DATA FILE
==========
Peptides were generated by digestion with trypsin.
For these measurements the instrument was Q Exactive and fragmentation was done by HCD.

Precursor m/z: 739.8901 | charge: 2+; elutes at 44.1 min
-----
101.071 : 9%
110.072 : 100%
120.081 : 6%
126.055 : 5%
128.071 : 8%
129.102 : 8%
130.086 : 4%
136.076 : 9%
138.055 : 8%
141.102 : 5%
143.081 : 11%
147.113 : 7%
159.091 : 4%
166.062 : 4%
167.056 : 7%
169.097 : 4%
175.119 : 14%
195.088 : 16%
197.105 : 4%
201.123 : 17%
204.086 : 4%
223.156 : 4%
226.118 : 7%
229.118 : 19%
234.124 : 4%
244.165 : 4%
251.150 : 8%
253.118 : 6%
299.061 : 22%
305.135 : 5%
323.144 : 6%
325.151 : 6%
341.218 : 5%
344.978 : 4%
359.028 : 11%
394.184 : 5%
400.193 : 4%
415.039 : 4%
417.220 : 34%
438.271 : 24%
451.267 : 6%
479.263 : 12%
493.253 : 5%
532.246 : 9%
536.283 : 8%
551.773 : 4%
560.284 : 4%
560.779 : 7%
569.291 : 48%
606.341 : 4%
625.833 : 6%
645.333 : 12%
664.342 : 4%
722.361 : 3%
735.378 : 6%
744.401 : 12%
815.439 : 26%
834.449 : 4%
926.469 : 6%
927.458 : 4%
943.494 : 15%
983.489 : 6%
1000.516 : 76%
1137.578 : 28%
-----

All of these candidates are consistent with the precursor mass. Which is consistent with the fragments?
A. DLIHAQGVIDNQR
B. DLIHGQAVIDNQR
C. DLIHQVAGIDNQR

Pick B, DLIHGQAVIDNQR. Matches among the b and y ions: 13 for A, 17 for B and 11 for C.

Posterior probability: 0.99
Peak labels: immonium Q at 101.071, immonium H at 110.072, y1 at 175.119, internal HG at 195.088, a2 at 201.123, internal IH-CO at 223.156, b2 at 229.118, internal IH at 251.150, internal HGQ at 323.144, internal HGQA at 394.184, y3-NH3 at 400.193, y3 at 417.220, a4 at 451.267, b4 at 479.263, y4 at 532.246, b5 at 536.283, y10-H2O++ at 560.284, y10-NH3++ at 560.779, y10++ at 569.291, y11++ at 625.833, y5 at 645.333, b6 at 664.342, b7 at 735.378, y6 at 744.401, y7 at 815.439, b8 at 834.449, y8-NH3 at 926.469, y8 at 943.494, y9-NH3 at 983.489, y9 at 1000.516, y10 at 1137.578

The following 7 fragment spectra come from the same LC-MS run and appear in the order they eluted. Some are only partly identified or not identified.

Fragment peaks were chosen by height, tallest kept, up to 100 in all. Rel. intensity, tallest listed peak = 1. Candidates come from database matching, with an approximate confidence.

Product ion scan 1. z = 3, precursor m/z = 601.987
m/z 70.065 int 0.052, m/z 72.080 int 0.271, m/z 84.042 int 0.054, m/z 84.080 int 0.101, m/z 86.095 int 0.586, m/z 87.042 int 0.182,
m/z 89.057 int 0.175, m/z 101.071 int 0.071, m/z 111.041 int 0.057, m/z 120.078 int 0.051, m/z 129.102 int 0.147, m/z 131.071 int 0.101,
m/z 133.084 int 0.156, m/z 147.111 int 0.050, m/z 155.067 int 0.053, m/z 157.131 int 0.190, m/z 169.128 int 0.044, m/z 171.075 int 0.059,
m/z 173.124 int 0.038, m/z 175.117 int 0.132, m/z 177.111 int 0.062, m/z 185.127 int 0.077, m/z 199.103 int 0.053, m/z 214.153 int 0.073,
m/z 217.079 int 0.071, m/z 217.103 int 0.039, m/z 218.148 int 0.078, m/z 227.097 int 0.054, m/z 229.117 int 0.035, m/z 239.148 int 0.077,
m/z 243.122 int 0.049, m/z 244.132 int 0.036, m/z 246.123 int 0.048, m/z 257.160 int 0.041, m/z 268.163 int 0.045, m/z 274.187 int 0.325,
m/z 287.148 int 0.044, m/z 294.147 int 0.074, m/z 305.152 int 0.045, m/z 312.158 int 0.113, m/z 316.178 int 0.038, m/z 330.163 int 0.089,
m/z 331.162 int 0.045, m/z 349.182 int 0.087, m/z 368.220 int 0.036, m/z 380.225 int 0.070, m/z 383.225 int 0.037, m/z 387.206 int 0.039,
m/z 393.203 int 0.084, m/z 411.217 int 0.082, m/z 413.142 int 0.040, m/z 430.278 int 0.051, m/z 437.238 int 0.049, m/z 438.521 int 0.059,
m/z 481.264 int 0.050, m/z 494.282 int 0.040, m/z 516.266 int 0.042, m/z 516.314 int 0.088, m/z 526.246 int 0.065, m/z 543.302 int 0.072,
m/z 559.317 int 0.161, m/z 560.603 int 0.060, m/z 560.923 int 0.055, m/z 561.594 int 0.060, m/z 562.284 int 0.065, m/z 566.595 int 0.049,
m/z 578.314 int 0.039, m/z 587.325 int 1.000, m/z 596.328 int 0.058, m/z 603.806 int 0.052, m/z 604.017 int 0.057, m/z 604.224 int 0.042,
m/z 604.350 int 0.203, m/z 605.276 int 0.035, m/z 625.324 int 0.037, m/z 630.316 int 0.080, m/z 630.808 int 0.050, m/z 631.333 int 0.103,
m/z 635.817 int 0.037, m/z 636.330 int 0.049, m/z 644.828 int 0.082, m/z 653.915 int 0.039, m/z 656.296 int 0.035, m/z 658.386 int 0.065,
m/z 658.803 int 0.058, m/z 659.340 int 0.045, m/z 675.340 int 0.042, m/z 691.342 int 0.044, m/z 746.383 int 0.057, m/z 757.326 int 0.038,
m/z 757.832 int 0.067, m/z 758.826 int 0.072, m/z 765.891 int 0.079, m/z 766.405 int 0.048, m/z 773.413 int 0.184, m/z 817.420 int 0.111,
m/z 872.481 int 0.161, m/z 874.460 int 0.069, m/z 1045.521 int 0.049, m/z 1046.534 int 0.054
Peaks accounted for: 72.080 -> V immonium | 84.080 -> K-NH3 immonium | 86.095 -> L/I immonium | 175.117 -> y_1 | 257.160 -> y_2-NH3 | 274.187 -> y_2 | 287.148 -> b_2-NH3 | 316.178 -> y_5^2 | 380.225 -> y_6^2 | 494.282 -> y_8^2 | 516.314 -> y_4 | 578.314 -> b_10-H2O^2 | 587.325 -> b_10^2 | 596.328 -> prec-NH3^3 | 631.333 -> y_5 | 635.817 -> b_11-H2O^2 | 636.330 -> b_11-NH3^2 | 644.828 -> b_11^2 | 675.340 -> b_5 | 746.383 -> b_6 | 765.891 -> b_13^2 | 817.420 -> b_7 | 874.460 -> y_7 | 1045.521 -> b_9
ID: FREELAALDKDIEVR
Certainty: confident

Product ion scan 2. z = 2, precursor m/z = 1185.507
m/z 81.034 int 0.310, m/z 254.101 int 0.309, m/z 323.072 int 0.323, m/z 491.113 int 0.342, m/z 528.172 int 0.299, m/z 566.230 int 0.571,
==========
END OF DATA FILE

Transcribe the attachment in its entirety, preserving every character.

Peptides were generated by digestion with trypsin.
For these measurements the instrument was Q Exactive and fragmentation was done by HCD.

Precursor m/z: 739.8901 | charge: 2+; elutes at 44.1 min
-----
101.071 : 9%
110.072 : 100%
120.081 : 6%
126.055 : 5%
128.071 : 8%
129.102 : 8%
130.086 : 4%
136.076 : 9%
138.055 : 8%
141.102 : 5%
143.081 : 11%
147.113 : 7%
159.091 : 4%
166.062 : 4%
167.056 : 7%
169.097 : 4%
175.119 : 14%
195.088 : 16%
197.105 : 4%
201.123 : 17%
204.086 : 4%
223.156 : 4%
226.118 : 7%
229.118 : 19%
234.124 : 4%
244.165 : 4%
251.150 : 8%
253.118 : 6%
299.061 : 22%
305.135 : 5%
323.144 : 6%
325.151 : 6%
341.218 : 5%
344.978 : 4%
359.028 : 11%
394.184 : 5%
400.193 : 4%
415.039 : 4%
417.220 : 34%
438.271 : 24%
451.267 : 6%
479.263 : 12%
493.253 : 5%
532.246 : 9%
536.283 : 8%
551.773 : 4%
560.284 : 4%
560.779 : 7%
569.291 : 48%
606.341 : 4%
625.833 : 6%
645.333 : 12%
664.342 : 4%
722.361 : 3%
735.378 : 6%
744.401 : 12%
815.439 : 26%
834.449 : 4%
926.469 : 6%
927.458 : 4%
943.494 : 15%
983.489 : 6%
1000.516 : 76%
1137.578 : 28%
-----

All of these candidates are consistent with the precursor mass. Which is consistent with the fragments?
A. DLIHAQGVIDNQR
B. DLIHGQAVIDNQR
C. DLIHQVAGIDNQR

Pick B, DLIHGQAVIDNQR. Matches among the b and y ions: 13 for A, 17 for B and 11 for C.

Posterior probability: 0.99
Peak labels: immonium Q at 101.071, immonium H at 110.072, y1 at 175.119, internal HG at 195.088, a2 at 201.123, internal IH-CO at 223.156, b2 at 229.118, internal IH at 251.150, internal HGQ at 323.144, internal HGQA at 394.184, y3-NH3 at 400.193, y3 at 417.220, a4 at 451.267, b4 at 479.263, y4 at 532.246, b5 at 536.283, y10-H2O++ at 560.284, y10-NH3++ at 560.779, y10++ at 569.291, y11++ at 625.833, y5 at 645.333, b6 at 664.342, b7 at 735.378, y6 at 744.401, y7 at 815.439, b8 at 834.449, y8-NH3 at 926.469, y8 at 943.494, y9-NH3 at 983.489, y9 at 1000.516, y10 at 1137.578

The following 7 fragment spectra come from the same LC-MS run and appear in the order they eluted. Some are only partly identified or not identified.

Fragment peaks were chosen by height, tallest kept, up to 100 in all. Rel. intensity, tallest listed peak = 1. Candidates come from database matching, with an approximate confidence.

Product ion scan 1. z = 3, precursor m/z = 601.987
m/z 70.065 int 0.052, m/z 72.080 int 0.271, m/z 84.042 int 0.054, m/z 84.080 int 0.101, m/z 86.095 int 0.586, m/z 87.042 int 0.182,
m/z 89.057 int 0.175, m/z 101.071 int 0.071, m/z 111.041 int 0.057, m/z 120.078 int 0.051, m/z 129.102 int 0.147, m/z 131.071 int 0.101,
m/z 133.084 int 0.156, m/z 147.111 int 0.050, m/z 155.067 int 0.053, m/z 157.131 int 0.190, m/z 169.128 int 0.044, m/z 171.075 int 0.059,
m/z 173.124 int 0.038, m/z 175.117 int 0.132, m/z 177.111 int 0.062, m/z 185.127 int 0.077, m/z 199.103 int 0.053, m/z 214.153 int 0.073,
m/z 217.079 int 0.071, m/z 217.103 int 0.039, m/z 218.148 int 0.078, m/z 227.097 int 0.054, m/z 229.117 int 0.035, m/z 239.148 int 0.077,
m/z 243.122 int 0.049, m/z 244.132 int 0.036, m/z 246.123 int 0.048, m/z 257.160 int 0.041, m/z 268.163 int 0.045, m/z 274.187 int 0.325,
m/z 287.148 int 0.044, m/z 294.147 int 0.074, m/z 305.152 int 0.045, m/z 312.158 int 0.113, m/z 316.178 int 0.038, m/z 330.163 int 0.089,
m/z 331.162 int 0.045, m/z 349.182 int 0.087, m/z 368.220 int 0.036, m/z 380.225 int 0.070, m/z 383.225 int 0.037, m/z 387.206 int 0.039,
m/z 393.203 int 0.084, m/z 411.217 int 0.082, m/z 413.142 int 0.040, m/z 430.278 int 0.051, m/z 437.238 int 0.049, m/z 438.521 int 0.059,
m/z 481.264 int 0.050, m/z 494.282 int 0.040, m/z 516.266 int 0.042, m/z 516.314 int 0.088, m/z 526.246 int 0.065, m/z 543.302 int 0.072,
m/z 559.317 int 0.161, m/z 560.603 int 0.060, m/z 560.923 int 0.055, m/z 561.594 int 0.060, m/z 562.284 int 0.065, m/z 566.595 int 0.049,
m/z 578.314 int 0.039, m/z 587.325 int 1.000, m/z 596.328 int 0.058, m/z 603.806 int 0.052, m/z 604.017 int 0.057, m/z 604.224 int 0.042,
m/z 604.350 int 0.203, m/z 605.276 int 0.035, m/z 625.324 int 0.037, m/z 630.316 int 0.080, m/z 630.808 int 0.050, m/z 631.333 int 0.103,
m/z 635.817 int 0.037, m/z 636.330 int 0.049, m/z 644.828 int 0.082, m/z 653.915 int 0.039, m/z 656.296 int 0.035, m/z 658.386 int 0.065,
m/z 658.803 int 0.058, m/z 659.340 int 0.045, m/z 675.340 int 0.042, m/z 691.342 int 0.044, m/z 746.383 int 0.057, m/z 757.326 int 0.038,
m/z 757.832 int 0.067, m/z 758.826 int 0.072, m/z 765.891 int 0.079, m/z 766.405 int 0.048, m/z 773.413 int 0.184, m/z 817.420 int 0.111,
m/z 872.481 int 0.161, m/z 874.460 int 0.069, m/z 1045.521 int 0.049, m/z 1046.534 int 0.054
Peaks accounted for: 72.080 -> V immonium | 84.080 -> K-NH3 immonium | 86.095 -> L/I immonium | 175.117 -> y_1 | 257.160 -> y_2-NH3 | 274.187 -> y_2 | 287.148 -> b_2-NH3 | 316.178 -> y_5^2 | 380.225 -> y_6^2 | 494.282 -> y_8^2 | 516.314 -> y_4 | 578.314 -> b_10-H2O^2 | 587.325 -> b_10^2 | 596.328 -> prec-NH3^3 | 631.333 -> y_5 | 635.817 -> b_11-H2O^2 | 636.330 -> b_11-NH3^2 | 644.828 -> b_11^2 | 675.340 -> b_5 | 746.383 -> b_6 | 765.891 -> b_13^2 | 817.420 -> b_7 | 874.460 -> y_7 | 1045.521 -> b_9
ID: FREELAALDKDIEVR
Certainty: confident

Product ion scan 2. z = 2, precursor m/z = 1185.507
m/z 81.034 int 0.310, m/z 254.101 int 0.309, m/z 323.072 int 0.323, m/z 491.113 int 0.342, m/z 528.172 int 0.299, m/z 566.230 int 0.571,